“I feel like I could have had a different career if it weren’t for that,” Stefanidi said. “Obviously, I can’t know what would have happened for sure, but I think I could be jumping higher right now. I think I could be jumping what I’ll be jumping in two years, maybe, if things go right. I think I could have been top five or 10 in the world for many more years. I think I could’ve jumped 15 feet at an earlier age and been all in big championship in finals, if nothing else. I missed out on all of that, and I’m making it up now.”
Stefanidi leans back in her chair in a nondescript ballroom on the mezzanine level of the Park Central Hotel on a dreary winter night in Manhattan, keen on sharing her story. She holds a banana at arms length, which will remain uneaten, as well as a handful of Nike t-shirts for Krier, one of which he will be wearing two nights later at The Armory when he coaches her to victory at the 118th NYRR Millrose Games.
She starts at the very beginning. She was born in Cholargos, Greece, a town of approximately 31,000 people situated about four miles northeast of the Syntagma Square in Athens. She and her younger sister, Georgia, spent their early years in Pallini — a smaller, nearby municipality in East Attica lying in a plain between the mountains Penteliko and Hymettus.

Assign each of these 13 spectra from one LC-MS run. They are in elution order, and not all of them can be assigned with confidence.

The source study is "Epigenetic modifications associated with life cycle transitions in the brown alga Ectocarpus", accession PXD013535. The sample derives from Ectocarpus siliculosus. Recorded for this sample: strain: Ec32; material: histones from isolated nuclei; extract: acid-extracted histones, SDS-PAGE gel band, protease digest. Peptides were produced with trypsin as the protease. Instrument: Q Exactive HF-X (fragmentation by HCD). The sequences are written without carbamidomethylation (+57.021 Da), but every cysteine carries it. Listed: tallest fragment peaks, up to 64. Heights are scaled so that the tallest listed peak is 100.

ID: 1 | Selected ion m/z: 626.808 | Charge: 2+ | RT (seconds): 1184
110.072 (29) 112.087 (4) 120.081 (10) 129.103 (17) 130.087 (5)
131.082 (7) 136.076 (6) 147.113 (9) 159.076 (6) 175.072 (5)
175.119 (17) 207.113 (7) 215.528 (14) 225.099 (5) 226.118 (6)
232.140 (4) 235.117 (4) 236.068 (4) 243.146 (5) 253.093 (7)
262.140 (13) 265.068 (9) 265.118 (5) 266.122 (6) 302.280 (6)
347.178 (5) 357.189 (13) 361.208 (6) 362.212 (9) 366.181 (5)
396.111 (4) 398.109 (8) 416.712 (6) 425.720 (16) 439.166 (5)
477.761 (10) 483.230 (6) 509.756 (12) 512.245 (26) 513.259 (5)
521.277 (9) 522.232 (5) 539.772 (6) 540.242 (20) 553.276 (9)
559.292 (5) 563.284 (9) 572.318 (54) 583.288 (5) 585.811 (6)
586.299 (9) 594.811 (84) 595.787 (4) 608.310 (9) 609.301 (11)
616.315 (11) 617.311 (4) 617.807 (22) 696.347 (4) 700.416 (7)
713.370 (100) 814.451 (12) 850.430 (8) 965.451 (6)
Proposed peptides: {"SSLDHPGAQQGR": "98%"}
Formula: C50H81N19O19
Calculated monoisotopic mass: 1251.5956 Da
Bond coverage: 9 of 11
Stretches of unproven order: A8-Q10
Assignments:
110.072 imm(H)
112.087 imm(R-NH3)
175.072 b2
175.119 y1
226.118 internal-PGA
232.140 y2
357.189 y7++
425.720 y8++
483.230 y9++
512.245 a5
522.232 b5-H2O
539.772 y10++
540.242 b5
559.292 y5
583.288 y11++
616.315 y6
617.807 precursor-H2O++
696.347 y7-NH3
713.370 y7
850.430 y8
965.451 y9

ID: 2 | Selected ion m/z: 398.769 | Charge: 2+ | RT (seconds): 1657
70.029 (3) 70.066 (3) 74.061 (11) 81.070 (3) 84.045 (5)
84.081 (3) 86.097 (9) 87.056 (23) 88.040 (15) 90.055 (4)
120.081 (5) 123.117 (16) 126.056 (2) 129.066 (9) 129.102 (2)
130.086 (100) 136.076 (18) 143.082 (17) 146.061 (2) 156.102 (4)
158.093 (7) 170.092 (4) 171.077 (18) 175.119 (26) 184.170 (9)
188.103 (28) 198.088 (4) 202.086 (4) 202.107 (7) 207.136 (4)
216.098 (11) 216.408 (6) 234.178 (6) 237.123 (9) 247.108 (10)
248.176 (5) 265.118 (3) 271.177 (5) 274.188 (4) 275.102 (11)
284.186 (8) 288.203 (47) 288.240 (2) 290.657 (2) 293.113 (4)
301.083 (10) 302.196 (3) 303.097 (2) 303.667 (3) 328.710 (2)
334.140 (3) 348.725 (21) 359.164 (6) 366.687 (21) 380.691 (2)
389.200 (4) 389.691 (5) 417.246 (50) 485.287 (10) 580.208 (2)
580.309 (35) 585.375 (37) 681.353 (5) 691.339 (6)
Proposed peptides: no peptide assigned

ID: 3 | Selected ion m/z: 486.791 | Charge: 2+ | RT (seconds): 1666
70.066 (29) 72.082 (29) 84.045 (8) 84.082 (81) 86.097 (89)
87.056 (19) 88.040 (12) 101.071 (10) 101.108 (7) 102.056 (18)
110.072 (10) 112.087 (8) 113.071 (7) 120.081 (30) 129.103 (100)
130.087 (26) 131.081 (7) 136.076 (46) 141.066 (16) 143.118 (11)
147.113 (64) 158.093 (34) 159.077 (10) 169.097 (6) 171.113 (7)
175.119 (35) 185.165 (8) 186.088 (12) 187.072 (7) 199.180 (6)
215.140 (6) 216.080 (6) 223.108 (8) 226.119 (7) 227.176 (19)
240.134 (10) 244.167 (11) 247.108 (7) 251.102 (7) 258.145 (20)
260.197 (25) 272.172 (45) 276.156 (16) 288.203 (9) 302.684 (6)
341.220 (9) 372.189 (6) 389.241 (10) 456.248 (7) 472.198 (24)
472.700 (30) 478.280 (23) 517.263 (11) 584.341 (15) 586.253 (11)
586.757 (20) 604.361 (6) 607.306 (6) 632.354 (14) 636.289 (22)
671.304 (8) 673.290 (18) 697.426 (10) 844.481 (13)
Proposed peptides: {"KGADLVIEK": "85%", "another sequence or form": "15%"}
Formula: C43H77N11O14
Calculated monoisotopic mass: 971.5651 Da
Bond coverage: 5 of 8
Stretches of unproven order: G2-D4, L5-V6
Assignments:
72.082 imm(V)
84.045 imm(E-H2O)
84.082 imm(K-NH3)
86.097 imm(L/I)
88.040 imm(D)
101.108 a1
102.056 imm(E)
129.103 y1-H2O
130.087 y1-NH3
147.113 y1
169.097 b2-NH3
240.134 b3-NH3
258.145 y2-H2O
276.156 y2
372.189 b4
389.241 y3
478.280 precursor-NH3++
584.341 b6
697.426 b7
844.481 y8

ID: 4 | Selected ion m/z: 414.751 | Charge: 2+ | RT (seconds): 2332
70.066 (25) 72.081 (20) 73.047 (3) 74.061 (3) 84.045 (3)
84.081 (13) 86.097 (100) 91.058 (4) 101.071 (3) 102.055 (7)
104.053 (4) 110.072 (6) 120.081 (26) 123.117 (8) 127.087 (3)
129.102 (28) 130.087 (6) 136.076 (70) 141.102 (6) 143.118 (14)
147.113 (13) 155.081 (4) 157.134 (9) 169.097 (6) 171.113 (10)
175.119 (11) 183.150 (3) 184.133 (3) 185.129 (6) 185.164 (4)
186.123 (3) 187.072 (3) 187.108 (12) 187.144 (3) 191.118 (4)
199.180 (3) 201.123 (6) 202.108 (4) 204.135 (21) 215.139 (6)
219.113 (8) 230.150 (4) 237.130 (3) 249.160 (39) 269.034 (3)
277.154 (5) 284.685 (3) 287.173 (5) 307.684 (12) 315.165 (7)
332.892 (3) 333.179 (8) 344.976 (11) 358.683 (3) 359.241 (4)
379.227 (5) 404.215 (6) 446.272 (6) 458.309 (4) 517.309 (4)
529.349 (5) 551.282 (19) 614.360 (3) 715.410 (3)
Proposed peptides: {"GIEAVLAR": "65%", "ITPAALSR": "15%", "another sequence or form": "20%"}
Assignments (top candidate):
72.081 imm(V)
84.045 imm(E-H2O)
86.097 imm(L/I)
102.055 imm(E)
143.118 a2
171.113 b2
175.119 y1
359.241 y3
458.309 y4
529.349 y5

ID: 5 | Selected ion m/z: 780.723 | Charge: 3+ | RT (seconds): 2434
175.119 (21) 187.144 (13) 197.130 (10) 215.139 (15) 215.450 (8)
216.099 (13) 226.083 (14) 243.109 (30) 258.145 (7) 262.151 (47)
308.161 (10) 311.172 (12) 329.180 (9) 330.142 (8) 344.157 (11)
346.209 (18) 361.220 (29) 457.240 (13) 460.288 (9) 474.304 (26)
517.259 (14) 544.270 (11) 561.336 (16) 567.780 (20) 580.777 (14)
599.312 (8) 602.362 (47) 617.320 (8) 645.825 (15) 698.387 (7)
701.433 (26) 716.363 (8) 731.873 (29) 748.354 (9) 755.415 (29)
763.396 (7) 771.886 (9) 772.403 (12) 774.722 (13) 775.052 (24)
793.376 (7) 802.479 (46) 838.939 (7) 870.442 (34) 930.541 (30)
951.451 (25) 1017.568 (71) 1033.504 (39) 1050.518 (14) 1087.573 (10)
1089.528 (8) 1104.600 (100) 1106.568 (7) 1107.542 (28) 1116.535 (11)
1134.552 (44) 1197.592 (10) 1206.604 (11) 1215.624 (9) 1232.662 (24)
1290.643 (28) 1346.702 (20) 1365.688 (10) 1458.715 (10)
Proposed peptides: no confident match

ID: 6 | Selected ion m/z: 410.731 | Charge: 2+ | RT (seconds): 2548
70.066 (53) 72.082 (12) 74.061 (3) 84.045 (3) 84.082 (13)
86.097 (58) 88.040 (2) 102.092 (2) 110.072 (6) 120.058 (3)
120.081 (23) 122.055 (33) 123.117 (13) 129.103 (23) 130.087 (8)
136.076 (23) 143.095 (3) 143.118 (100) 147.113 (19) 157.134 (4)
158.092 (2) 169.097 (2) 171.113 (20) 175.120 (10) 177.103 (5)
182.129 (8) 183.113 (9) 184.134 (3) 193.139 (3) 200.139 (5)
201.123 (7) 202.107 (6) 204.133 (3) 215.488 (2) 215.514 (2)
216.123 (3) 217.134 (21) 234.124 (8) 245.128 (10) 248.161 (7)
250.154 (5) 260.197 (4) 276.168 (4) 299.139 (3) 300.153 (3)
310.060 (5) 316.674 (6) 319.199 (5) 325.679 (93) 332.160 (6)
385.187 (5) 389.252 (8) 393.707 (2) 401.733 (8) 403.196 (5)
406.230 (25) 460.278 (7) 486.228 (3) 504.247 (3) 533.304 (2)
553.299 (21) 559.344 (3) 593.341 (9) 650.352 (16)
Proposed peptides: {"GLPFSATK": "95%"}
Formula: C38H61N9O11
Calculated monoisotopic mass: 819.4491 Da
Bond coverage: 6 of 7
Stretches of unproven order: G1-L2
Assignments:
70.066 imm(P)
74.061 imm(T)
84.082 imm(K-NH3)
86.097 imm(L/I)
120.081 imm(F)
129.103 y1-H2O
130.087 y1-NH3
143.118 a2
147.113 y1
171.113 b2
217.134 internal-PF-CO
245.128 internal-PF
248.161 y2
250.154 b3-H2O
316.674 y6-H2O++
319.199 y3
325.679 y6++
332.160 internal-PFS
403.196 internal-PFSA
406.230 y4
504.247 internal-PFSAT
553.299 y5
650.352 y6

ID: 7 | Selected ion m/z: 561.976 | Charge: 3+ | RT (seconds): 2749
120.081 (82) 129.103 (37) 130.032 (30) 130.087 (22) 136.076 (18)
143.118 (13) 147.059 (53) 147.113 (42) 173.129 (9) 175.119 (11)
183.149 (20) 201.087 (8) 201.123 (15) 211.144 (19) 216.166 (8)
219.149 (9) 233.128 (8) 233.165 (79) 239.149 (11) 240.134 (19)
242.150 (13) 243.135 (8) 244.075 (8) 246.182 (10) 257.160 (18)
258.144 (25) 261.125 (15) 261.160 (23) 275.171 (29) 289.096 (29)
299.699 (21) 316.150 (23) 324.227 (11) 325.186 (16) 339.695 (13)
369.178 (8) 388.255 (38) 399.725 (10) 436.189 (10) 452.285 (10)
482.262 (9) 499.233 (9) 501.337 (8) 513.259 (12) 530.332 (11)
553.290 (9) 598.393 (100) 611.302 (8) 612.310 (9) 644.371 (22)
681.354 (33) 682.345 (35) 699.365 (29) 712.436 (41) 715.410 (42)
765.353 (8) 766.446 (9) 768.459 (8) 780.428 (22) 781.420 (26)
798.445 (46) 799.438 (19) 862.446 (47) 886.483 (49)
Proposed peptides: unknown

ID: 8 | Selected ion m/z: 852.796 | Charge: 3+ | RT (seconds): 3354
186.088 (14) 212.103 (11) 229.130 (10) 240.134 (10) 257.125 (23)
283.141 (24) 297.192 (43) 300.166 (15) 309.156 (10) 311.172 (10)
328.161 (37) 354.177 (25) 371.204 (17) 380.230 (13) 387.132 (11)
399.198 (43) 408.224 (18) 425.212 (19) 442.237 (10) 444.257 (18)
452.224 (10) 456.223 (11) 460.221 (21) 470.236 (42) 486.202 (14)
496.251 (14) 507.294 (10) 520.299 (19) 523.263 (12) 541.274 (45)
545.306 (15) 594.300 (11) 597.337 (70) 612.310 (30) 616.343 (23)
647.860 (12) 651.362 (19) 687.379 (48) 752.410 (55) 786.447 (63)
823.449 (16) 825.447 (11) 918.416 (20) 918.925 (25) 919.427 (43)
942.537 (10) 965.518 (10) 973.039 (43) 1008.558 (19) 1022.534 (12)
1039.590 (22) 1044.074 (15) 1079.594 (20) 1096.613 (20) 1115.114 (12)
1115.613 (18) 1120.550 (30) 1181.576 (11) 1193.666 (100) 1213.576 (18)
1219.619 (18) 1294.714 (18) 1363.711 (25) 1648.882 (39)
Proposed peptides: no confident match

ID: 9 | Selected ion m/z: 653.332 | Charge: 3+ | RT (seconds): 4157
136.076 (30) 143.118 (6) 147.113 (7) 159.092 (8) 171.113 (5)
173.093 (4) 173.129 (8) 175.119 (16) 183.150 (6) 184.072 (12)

To hear Stefanidi tell it, she grew up in the suburbs but her hometown “definitely doesn’t feel like you drove through a 10,000-person town and then to another one, because everything is kind of connected to Athens.”
Both of Stefanidi’s parents were accomplished athletes. Her father, Georgios Stefanidis, was a triple jumper and later played in A1 Ethniki, the first-tier Greek basketball League. Her mother, Zoi Vareli, was a long sprinter who competed primarily in the 400m.
Stefanidi wasn’t initially funneled into track and field. Her parents allowed her to experiment in a variety of sports. However, it was only a matter of time before her natural talent dictated the course of her future.